Azerbaijan is a small Central Asian country about the size of South Carolina bordered by The Caspian Sea, Armenia, Georgia, Iran, and Russia. Similar to Russia, Azerbaijan’s heritage is derived from both Eastern and Western civilizations, making her a distinctly Eurasian entity. In the years initially following the Russian revolution of 1917, the victorious Bolsheviks invaded Azerbaijan, integrating it into the Soviet Union. This was an effort by Lenin to capitalize on the oil reserves of the Azerbaijanis.
Consequently, agriculture in Azerbaijan was collectivized. This caused agricultural workers to become dependent on a very specific, prescribed method of farming in which success depended upon the survival of the Soviet system. When the Soviet Union collapsed in the early 1990s and farms were privatized, agricultural workers were completely unprepared to grow crops on their own. This resulted in a situation in which uneducated farmers with limited resources were unable to maximize the productivity of their land.
Like other nations that declared independence after the fall of the USSR, Azerbaijan’s rural communities have struggled immensely to stand on their own two feet economically. Rural poverty is widespread, but it is especially concentrated in the desolate northeastern part of the country, with pockets also appearing in the mountainous northwestern region of Sheki-Zagatal where the poverty rate is over 50%. The International Fund for Agricultural Development (IFAD) describes the severity of the economic conditions there, stating:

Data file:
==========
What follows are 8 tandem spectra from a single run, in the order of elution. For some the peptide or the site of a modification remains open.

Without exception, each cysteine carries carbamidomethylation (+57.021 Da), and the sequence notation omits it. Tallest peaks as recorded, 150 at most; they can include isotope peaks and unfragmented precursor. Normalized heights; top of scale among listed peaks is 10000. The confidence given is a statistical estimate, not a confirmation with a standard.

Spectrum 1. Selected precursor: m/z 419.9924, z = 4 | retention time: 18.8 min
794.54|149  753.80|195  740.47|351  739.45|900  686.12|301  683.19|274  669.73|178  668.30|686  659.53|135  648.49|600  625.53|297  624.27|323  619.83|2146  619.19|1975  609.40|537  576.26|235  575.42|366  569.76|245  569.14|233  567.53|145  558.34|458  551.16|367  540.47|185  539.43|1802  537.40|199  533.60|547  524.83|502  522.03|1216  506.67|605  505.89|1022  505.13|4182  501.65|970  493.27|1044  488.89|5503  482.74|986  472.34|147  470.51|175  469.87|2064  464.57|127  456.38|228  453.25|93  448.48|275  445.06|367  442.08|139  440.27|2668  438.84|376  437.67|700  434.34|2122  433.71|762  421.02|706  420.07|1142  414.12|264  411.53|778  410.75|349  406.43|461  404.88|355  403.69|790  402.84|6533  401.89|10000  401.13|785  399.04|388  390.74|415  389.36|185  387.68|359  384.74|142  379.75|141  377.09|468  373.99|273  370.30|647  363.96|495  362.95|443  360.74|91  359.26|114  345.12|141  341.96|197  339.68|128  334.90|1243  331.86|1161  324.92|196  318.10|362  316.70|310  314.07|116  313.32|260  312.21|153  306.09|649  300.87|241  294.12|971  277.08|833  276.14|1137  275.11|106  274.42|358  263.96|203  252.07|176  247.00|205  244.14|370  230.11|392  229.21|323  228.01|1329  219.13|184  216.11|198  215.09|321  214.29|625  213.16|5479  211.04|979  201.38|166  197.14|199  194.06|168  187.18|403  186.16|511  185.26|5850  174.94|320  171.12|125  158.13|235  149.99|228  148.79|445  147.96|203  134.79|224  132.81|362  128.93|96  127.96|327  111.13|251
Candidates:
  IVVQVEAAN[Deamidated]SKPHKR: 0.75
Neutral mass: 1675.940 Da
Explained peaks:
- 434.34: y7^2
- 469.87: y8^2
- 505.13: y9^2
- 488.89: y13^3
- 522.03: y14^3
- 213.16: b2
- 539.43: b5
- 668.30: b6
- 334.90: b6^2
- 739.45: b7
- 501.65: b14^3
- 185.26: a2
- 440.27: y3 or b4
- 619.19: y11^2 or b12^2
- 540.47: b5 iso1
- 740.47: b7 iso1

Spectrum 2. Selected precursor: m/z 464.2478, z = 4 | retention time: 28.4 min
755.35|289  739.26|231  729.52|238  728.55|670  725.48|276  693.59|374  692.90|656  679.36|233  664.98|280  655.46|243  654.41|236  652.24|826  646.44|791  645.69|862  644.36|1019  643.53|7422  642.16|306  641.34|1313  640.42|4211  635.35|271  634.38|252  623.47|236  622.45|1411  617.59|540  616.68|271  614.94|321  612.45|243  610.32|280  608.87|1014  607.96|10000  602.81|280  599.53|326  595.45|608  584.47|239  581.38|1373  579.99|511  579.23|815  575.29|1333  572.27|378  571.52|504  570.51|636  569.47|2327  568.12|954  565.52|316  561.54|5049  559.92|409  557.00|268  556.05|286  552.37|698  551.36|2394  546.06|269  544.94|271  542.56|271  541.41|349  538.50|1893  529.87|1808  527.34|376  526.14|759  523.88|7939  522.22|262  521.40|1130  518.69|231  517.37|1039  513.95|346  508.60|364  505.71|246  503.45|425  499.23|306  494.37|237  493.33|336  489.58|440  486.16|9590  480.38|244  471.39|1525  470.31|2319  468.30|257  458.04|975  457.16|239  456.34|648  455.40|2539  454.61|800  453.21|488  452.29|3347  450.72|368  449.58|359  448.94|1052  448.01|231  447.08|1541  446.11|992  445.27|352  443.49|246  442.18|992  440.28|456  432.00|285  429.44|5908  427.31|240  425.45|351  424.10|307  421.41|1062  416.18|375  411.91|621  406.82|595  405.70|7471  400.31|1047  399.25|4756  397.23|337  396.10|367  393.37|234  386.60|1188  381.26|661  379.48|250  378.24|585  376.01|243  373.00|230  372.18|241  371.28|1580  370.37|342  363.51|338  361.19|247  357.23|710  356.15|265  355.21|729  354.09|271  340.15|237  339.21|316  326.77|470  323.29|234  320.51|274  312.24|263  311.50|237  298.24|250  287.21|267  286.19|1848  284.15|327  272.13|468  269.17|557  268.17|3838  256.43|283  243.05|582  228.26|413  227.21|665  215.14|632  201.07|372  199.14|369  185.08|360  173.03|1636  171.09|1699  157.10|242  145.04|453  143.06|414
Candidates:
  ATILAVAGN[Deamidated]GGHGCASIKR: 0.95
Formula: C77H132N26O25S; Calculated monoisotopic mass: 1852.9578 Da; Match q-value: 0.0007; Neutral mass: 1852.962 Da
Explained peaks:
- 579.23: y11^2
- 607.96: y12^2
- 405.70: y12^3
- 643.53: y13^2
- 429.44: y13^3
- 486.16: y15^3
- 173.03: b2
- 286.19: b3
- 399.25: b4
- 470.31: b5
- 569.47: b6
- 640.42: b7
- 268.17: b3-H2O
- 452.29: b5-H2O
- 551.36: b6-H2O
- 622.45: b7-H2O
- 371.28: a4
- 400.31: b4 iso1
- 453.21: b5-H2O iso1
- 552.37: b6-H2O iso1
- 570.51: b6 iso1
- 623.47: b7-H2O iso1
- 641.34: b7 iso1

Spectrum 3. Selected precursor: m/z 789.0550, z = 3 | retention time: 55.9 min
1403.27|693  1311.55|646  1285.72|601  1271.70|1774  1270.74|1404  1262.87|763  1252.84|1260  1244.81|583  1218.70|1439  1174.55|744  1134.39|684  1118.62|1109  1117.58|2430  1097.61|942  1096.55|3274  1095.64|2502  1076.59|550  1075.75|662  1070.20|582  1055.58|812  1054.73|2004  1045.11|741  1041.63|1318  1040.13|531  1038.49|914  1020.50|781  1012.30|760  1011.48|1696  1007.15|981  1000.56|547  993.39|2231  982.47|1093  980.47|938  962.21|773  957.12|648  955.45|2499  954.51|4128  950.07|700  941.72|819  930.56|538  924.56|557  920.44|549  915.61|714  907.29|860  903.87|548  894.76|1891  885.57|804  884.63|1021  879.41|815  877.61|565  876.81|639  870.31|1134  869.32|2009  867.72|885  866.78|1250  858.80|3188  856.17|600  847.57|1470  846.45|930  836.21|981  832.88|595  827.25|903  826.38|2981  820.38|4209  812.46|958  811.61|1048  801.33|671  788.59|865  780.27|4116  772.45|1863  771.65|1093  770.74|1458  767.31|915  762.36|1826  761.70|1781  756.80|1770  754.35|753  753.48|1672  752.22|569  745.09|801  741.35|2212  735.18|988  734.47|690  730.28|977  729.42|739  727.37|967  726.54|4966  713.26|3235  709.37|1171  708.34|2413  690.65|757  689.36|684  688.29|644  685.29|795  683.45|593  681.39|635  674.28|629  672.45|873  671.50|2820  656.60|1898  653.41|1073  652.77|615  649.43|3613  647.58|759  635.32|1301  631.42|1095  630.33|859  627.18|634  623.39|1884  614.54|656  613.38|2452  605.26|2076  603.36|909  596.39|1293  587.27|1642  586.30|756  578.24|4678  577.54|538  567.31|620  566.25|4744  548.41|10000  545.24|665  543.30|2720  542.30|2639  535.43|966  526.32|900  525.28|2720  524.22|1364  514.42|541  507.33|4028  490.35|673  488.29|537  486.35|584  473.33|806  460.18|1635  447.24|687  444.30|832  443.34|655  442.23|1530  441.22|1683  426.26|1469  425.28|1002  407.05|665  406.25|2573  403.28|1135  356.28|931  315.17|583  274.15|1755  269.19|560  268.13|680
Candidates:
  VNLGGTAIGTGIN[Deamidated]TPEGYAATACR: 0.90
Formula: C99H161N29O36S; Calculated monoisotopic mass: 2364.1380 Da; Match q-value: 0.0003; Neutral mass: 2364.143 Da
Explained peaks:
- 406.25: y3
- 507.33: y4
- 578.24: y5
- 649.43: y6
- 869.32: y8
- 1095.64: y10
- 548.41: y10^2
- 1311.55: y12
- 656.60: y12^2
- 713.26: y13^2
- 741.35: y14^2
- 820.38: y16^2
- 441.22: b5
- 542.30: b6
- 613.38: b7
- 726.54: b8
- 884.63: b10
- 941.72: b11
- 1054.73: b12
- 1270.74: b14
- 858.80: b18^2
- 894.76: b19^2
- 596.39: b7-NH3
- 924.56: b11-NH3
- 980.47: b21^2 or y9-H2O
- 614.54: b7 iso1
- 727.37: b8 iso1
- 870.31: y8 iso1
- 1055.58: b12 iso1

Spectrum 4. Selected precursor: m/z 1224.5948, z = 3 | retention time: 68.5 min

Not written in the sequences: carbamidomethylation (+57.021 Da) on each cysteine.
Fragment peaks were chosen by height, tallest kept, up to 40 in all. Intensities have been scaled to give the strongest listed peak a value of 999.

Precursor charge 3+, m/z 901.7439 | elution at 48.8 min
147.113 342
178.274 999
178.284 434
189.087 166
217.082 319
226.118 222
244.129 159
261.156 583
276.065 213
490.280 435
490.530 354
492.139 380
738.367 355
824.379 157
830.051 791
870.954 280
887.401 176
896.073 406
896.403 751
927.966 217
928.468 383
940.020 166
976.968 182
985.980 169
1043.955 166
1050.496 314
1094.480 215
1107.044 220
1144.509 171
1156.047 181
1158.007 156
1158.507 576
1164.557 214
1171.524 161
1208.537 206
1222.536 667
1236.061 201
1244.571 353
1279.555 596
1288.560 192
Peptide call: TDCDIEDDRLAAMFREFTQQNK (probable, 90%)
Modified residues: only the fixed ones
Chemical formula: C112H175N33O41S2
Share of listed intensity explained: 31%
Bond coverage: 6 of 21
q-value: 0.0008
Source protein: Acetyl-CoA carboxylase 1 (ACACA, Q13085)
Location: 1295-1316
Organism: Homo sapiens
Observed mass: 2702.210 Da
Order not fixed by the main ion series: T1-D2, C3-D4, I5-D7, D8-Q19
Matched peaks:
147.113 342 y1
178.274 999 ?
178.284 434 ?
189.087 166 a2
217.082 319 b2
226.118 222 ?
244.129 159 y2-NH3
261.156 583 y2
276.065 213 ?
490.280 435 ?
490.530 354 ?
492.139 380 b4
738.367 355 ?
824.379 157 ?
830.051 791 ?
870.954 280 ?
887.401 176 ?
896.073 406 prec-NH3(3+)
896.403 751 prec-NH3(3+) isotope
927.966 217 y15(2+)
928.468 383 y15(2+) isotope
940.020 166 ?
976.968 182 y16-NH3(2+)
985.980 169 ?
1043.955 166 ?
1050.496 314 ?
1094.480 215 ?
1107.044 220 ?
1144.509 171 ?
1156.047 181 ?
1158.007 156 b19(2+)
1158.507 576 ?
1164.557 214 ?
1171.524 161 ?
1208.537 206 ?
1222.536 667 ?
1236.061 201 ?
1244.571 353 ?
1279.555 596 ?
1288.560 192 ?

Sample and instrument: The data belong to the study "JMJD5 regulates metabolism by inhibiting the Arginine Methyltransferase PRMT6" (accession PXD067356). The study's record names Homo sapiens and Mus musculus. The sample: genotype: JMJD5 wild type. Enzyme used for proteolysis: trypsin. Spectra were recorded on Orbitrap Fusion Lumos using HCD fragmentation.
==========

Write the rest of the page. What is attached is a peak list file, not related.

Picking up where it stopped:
“Remote areas and upland or mountainous areas show high rates of poverty. These areas often lack basic infrastructure and services, including irrigation, adequate road access, a reliable drinking water supply and health services.”
Fortunately, IFAD has invested almost $200 million in development projects in Azerbaijan over the last decade and a half. These projects focus on improving food security through practical education (such as irrigation tutorials) and the establishment of business connections between rural farmers and lucrative markets. With support such as this, agriculture in Azerbaijan has the potential to rise out of poverty in the coming years.